Tag Archives: story

Beta

So. Beta. The second (usually second-brightest) star in a constellation. Or, denoting the second of a series of items, categories, forms of a chemical compound, etc. Or, the 2nd letter of the Greek alphabet.

Nope, not never first. Beta is second. According to Literary Rambles, A beta reader is, essentially, someone who reads your work and offers input while it is in draft form but no I say, it is less than that and yet more.

 I have critique partners, you say.  Well, yes. And a critique is more than just an up or down ruling.

For me, my critique partners see the story first,  from the very beginning where it is just words on a page, a smidgen of an idea,  to the way it forms into story where we talk about the main character as if s/he exists in real time.

We worry about what is said, how it is said, what are the MC’s feelings or not, is s/he hurt or in trouble. We  want s/he to get out of that trouble, to solve the mystery, to change and grow, to be better than what they were at the beginning.

So all the ins and outs of the plot, the obstacles for the main character, the needs and wants, yes all, we want it all! And then you are done. You like what you wrote. Your critique partners like what you wrote. Now what.

Second reader. Yes. someone who is not familiar with the story, the way the MC first struggled with the mystery and now struggles with emotions. You want someone who can read the story without the weeks, months, probably year or so, of attachment to the character. Yep, just like an editor or agent. Someone who is coming to the story for the first time.

I have asked one other person out side my critique group to read one of my stories. But I have recently been a beta reader for another, a friend. It was a great opportunity to see the story without introduction, like I would pick off a library or bookstore shelf or on the digital library site. I enjoyed staying with the story but making comments on the character, the nuances, the plot. Why? because most often what you see in another’s story is also happening in your story. It do make you a better writer, a better storyteller.

Yay for Second!

Done!

I like that word. Done. When you say it it is a puff of air, it is hard, singular and finite. 

I am done with a synopsis [well, almost, awaiting a critique on that one] a query letter [one more critique and it will be] and the novel itself. Weighing in at 54768 words. A lot! True not a 90,000 word great american novel.

I have lost count on the number of revisions to this story. It began as a short story with adults in the main character roles. And I liked it, sent it to Ellery Queen for a contest and got nothing back. Which was okay. I didn’t really expect anything. It was really my first attempt at working a story after thirty years of writing abstracts of articles, job descriptions, policy papers, work procedures, how-to’s for managers and supervisors, newsletter and employee handbooks. It was a challenge to add in more words, to describe a room, or to see a scene through the eyes of a character and it started me on this path, this one that I am on now.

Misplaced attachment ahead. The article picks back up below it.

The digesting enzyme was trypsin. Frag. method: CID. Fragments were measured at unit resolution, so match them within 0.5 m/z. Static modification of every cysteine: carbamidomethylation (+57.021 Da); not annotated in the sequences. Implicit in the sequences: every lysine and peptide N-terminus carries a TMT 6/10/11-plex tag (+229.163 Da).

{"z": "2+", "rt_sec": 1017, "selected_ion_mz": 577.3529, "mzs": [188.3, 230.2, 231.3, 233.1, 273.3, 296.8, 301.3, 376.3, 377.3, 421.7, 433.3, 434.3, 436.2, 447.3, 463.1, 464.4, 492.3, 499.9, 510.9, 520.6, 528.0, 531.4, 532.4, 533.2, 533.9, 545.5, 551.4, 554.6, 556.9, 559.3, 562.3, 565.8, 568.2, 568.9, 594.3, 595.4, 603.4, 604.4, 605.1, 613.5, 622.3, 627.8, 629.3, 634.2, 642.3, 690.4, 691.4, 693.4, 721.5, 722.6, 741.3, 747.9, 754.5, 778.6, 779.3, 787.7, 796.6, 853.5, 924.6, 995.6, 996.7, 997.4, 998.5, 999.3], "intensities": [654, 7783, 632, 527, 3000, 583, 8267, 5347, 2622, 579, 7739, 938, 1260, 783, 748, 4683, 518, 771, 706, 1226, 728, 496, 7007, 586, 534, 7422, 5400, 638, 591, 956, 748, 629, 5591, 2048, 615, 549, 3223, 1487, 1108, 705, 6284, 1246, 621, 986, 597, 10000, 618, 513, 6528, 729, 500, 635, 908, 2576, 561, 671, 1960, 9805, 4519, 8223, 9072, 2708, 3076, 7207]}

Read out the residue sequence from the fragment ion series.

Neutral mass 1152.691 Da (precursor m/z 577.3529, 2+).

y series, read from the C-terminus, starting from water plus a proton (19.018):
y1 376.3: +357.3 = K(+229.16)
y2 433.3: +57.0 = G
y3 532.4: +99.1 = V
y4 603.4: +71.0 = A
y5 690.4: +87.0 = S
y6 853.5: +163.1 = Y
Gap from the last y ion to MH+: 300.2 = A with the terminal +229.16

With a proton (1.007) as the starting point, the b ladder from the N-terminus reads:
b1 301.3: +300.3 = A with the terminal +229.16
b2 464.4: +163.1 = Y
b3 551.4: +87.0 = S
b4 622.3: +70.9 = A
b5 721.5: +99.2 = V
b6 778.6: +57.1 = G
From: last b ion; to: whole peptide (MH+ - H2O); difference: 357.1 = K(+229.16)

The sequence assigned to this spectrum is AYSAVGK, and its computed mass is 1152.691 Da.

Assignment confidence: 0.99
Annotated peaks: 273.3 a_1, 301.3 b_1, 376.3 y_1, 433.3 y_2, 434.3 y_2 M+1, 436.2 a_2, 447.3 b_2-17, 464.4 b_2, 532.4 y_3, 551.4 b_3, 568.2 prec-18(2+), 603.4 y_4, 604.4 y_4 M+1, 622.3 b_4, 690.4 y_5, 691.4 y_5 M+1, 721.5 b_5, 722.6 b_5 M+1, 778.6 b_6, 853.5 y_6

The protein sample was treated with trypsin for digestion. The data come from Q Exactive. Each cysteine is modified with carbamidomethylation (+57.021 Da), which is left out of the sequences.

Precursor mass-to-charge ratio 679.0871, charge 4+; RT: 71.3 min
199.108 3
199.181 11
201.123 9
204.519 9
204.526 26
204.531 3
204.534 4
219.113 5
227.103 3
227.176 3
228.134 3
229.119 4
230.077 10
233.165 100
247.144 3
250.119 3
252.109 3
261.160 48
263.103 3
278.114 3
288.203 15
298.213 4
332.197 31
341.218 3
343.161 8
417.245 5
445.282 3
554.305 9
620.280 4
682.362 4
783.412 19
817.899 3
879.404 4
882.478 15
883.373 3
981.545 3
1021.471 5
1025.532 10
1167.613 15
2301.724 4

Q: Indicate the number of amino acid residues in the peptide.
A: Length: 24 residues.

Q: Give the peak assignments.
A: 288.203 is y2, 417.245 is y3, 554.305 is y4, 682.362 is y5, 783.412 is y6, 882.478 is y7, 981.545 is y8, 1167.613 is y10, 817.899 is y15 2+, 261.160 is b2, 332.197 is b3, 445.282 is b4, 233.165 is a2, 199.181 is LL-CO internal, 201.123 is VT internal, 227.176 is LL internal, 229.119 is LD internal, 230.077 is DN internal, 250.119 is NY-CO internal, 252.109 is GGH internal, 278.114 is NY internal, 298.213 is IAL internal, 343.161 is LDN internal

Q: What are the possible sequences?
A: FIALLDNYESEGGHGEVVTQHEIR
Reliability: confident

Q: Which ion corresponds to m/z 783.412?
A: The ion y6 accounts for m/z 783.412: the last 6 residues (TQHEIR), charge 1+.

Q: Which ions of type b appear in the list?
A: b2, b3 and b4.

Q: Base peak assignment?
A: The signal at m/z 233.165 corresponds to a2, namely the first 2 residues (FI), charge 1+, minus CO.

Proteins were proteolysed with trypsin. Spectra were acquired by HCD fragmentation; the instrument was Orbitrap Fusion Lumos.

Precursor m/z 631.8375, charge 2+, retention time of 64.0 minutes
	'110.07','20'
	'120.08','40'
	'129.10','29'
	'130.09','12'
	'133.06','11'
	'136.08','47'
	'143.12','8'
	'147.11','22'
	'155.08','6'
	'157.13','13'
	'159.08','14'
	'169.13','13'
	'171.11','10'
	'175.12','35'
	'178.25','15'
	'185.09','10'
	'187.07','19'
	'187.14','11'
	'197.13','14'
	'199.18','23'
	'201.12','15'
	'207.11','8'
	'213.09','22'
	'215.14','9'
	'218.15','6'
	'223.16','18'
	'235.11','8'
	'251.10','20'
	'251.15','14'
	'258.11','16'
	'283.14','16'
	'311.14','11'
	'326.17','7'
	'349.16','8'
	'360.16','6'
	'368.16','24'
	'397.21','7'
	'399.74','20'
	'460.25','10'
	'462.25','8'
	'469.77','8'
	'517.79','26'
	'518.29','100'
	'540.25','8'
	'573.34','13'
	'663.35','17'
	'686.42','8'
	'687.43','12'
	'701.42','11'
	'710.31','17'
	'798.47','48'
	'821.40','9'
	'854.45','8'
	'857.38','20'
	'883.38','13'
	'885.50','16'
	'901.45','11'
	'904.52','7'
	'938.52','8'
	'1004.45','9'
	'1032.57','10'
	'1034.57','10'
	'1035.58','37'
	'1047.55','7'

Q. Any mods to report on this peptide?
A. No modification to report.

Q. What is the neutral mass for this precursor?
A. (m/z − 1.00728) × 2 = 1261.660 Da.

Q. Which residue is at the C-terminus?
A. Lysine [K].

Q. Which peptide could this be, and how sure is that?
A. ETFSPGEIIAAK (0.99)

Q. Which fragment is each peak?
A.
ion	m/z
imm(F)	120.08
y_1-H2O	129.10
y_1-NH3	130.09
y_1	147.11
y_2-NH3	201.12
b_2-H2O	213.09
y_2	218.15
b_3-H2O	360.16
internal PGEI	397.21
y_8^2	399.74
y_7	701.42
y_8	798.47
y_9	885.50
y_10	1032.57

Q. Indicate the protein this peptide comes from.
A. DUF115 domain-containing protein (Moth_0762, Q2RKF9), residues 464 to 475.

It took me a while to understand that writing for adults, while hard~ please do not get me wrong~ was just not the same thing as writing for a kid. And then it took me longer to understand writing for children today. The stories I read as a kid, mostly were either historical fiction where the event was the pivot point, or mysteries where the murder/theft/crime was the pivot point. I mean, consider the girl detective of the post war period. She was clever, confident. You knew somewhere along the story she was going to be in jeopardy, but you also knew she was going to get out of it.

There were the Bobbsey Twins, Nancy Drew, Trixie Belden, Cherry Ames, and the one lone boy, Encyclopedia Brown. No, I take that back, there were the Hardy Boys. They were always more about the mystery than the kid!  And I loved that. It’s not that I didn’t care about Nancy and her cousins Bess and George, it’s that their lives really did not intrude on the story. They were somewhat independent even though Nancy was when I was reading them, rather young for the responsibilities and opportunities she had to go off on her own. I think too, I always liked that George was a girl!  I was less interested in their lives and more interested in how in a small town like River Heights there could be so many crimes. [I find I have the same problem today with series that are outside major cities, that involve so many murders.]